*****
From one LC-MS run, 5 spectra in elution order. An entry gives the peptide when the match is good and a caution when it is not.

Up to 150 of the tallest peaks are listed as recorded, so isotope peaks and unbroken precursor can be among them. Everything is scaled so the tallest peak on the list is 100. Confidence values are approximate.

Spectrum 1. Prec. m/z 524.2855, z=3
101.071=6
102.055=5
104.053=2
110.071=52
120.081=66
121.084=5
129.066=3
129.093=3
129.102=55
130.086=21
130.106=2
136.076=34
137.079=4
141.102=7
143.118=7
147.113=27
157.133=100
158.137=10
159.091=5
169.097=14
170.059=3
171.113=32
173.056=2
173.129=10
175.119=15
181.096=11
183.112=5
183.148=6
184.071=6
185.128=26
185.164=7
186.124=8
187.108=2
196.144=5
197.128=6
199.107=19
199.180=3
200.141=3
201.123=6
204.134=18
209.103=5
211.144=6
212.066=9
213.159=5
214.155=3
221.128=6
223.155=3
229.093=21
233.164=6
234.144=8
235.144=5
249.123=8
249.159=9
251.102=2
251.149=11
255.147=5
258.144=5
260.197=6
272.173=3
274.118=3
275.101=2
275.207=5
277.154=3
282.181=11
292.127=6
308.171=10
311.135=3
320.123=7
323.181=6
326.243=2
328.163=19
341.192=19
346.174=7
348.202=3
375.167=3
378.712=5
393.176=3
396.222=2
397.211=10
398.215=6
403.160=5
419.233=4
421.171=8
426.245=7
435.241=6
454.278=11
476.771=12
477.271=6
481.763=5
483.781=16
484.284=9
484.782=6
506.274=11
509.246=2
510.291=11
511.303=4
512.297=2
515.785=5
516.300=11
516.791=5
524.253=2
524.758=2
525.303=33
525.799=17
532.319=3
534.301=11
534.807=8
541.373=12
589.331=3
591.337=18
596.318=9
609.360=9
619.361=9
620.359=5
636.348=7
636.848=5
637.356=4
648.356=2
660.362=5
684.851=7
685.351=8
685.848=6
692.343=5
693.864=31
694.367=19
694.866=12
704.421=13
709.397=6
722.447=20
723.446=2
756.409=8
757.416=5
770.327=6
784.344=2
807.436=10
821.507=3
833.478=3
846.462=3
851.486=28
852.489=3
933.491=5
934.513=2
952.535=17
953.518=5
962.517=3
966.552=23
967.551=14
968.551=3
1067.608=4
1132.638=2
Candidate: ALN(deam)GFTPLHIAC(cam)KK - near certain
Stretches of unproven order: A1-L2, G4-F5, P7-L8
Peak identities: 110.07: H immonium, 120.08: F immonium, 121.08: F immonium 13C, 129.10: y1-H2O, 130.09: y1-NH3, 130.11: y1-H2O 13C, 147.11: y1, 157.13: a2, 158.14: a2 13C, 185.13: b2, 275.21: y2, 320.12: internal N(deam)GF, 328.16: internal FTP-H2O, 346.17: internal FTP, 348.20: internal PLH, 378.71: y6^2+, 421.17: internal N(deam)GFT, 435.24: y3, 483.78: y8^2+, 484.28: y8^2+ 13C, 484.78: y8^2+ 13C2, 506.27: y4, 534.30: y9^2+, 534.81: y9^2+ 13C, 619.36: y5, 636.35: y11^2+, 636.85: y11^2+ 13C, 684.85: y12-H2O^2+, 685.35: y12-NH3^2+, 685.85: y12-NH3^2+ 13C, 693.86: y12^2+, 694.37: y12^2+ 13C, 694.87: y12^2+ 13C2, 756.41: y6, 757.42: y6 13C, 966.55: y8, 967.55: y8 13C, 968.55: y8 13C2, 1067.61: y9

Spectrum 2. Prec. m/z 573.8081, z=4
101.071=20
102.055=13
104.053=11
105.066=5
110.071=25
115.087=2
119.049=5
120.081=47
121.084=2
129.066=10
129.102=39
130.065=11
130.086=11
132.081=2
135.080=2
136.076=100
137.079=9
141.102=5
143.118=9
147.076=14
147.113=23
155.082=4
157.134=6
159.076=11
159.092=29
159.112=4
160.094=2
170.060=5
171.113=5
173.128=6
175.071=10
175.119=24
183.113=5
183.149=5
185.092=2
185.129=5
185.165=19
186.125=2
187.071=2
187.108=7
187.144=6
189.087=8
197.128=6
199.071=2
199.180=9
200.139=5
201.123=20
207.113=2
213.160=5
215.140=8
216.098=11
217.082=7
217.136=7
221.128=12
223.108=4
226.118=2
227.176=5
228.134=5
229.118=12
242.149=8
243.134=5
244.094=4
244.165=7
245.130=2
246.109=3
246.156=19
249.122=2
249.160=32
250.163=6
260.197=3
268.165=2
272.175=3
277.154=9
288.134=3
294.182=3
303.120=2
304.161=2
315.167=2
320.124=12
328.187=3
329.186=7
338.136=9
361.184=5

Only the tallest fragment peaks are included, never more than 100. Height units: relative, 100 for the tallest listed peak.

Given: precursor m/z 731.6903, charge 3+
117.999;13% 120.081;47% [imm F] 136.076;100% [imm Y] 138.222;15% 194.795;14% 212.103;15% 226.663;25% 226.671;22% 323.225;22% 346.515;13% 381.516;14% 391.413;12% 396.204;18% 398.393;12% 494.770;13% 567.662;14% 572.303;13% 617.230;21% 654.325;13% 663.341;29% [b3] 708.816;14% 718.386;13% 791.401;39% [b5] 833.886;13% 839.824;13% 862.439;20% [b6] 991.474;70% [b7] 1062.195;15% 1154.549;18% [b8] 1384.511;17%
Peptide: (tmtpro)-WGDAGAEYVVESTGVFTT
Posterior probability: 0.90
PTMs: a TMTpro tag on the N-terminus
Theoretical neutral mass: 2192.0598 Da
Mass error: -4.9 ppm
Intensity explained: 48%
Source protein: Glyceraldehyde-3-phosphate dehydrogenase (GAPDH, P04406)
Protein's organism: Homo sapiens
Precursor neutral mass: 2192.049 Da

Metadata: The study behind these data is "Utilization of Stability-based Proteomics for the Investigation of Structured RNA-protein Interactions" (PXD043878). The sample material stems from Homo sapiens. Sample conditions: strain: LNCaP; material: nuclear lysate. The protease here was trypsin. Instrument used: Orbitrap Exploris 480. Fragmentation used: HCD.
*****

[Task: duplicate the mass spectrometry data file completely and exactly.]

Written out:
From one LC-MS run, 5 spectra in elution order. An entry gives the peptide when the match is good and a caution when it is not.

Up to 150 of the tallest peaks are listed as recorded, so isotope peaks and unbroken precursor can be among them. Everything is scaled so the tallest peak on the list is 100. Confidence values are approximate.

Spectrum 1. Prec. m/z 524.2855, z=3
101.071=6
102.055=5
104.053=2
110.071=52
120.081=66
121.084=5
129.066=3
129.093=3
129.102=55
130.086=21
130.106=2
136.076=34
137.079=4
141.102=7
143.118=7
147.113=27
157.133=100
158.137=10
159.091=5
169.097=14
170.059=3
171.113=32
173.056=2
173.129=10
175.119=15
181.096=11
183.112=5
183.148=6
184.071=6
185.128=26
185.164=7
186.124=8
187.108=2
196.144=5
197.128=6
199.107=19
199.180=3
200.141=3
201.123=6
204.134=18
209.103=5
211.144=6
212.066=9
213.159=5
214.155=3
221.128=6
223.155=3
229.093=21
233.164=6
234.144=8
235.144=5
249.123=8
249.159=9
251.102=2
251.149=11
255.147=5
258.144=5
260.197=6
272.173=3
274.118=3
275.101=2
275.207=5
277.154=3
282.181=11
292.127=6
308.171=10
311.135=3
320.123=7
323.181=6
326.243=2
328.163=19
341.192=19
346.174=7
348.202=3
375.167=3
378.712=5
393.176=3
396.222=2
397.211=10
398.215=6
403.160=5
419.233=4
421.171=8
426.245=7
435.241=6
454.278=11
476.771=12
477.271=6
481.763=5
483.781=16
484.284=9
484.782=6
506.274=11
509.246=2
510.291=11
511.303=4
512.297=2
515.785=5
516.300=11
516.791=5
524.253=2
524.758=2
525.303=33
525.799=17
532.319=3
534.301=11
534.807=8
541.373=12
589.331=3
591.337=18
596.318=9
609.360=9
619.361=9
620.359=5
636.348=7
636.848=5
637.356=4
648.356=2
660.362=5
684.851=7
685.351=8
685.848=6
692.343=5
693.864=31
694.367=19
694.866=12
704.421=13
709.397=6
722.447=20
723.446=2
756.409=8
757.416=5
770.327=6
784.344=2
807.436=10
821.507=3
833.478=3
846.462=3
851.486=28
852.489=3
933.491=5
934.513=2
952.535=17
953.518=5
962.517=3
966.552=23
967.551=14
968.551=3
1067.608=4
1132.638=2
Candidate: ALN(deam)GFTPLHIAC(cam)KK - near certain
Stretches of unproven order: A1-L2, G4-F5, P7-L8
Peak identities: 110.07: H immonium, 120.08: F immonium, 121.08: F immonium 13C, 129.10: y1-H2O, 130.09: y1-NH3, 130.11: y1-H2O 13C, 147.11: y1, 157.13: a2, 158.14: a2 13C, 185.13: b2, 275.21: y2, 320.12: internal N(deam)GF, 328.16: internal FTP-H2O, 346.17: internal FTP, 348.20: internal PLH, 378.71: y6^2+, 421.17: internal N(deam)GFT, 435.24: y3, 483.78: y8^2+, 484.28: y8^2+ 13C, 484.78: y8^2+ 13C2, 506.27: y4, 534.30: y9^2+, 534.81: y9^2+ 13C, 619.36: y5, 636.35: y11^2+, 636.85: y11^2+ 13C, 684.85: y12-H2O^2+, 685.35: y12-NH3^2+, 685.85: y12-NH3^2+ 13C, 693.86: y12^2+, 694.37: y12^2+ 13C, 694.87: y12^2+ 13C2, 756.41: y6, 757.42: y6 13C, 966.55: y8, 967.55: y8 13C, 968.55: y8 13C2, 1067.61: y9

Spectrum 2. Prec. m/z 573.8081, z=4
101.071=20
102.055=13
104.053=11
105.066=5
110.071=25
115.087=2
119.049=5
120.081=47
121.084=2
129.066=10
129.102=39
130.065=11
130.086=11
132.081=2
135.080=2
136.076=100
137.079=9
141.102=5
143.118=9
147.076=14
147.113=23
155.082=4
157.134=6
159.076=11
159.092=29
159.112=4
160.094=2
170.060=5
171.113=5
173.128=6
175.071=10
175.119=24
183.113=5
183.149=5
185.092=2
185.129=5
185.165=19
186.125=2
187.071=2
187.108=7
187.144=6
189.087=8
197.128=6
199.071=2
199.180=9
200.139=5
201.123=20
207.113=2
213.160=5
215.140=8
216.098=11
217.082=7
217.136=7
221.128=12
223.108=4
226.118=2
227.176=5
228.134=5
229.118=12
242.149=8
243.134=5
244.094=4
244.165=7
245.130=2
246.109=3
246.156=19
249.122=2
249.160=32
250.163=6
260.197=3
268.165=2
272.175=3
277.154=9
288.134=3
294.182=3
303.120=2
304.161=2
315.167=2
320.124=12
328.187=3
329.186=7
338.136=9
361.184=5

Only the tallest fragment peaks are included, never more than 100. Height units: relative, 100 for the tallest listed peak.

Given: precursor m/z 731.6903, charge 3+
117.999;13% 120.081;47% [imm F] 136.076;100% [imm Y] 138.222;15% 194.795;14% 212.103;15% 226.663;25% 226.671;22% 323.225;22% 346.515;13% 381.516;14% 391.413;12% 396.204;18% 398.393;12% 494.770;13% 567.662;14% 572.303;13% 617.230;21% 654.325;13% 663.341;29% [b3] 708.816;14% 718.386;13% 791.401;39% [b5] 833.886;13% 839.824;13% 862.439;20% [b6] 991.474;70% [b7] 1062.195;15% 1154.549;18% [b8] 1384.511;17%
Peptide: (tmtpro)-WGDAGAEYVVESTGVFTT
Posterior probability: 0.90
PTMs: a TMTpro tag on the N-terminus
Theoretical neutral mass: 2192.0598 Da
Mass error: -4.9 ppm
Intensity explained: 48%
Source protein: Glyceraldehyde-3-phosphate dehydrogenase (GAPDH, P04406)
Protein's organism: Homo sapiens
Precursor neutral mass: 2192.049 Da

Metadata: The study behind these data is "Utilization of Stability-based Proteomics for the Investigation of Structured RNA-protein Interactions" (PXD043878). The sample material stems from Homo sapiens. Sample conditions: strain: LNCaP; material: nuclear lysate. The protease here was trypsin. Instrument used: Orbitrap Exploris 480. Fragmentation used: HCD.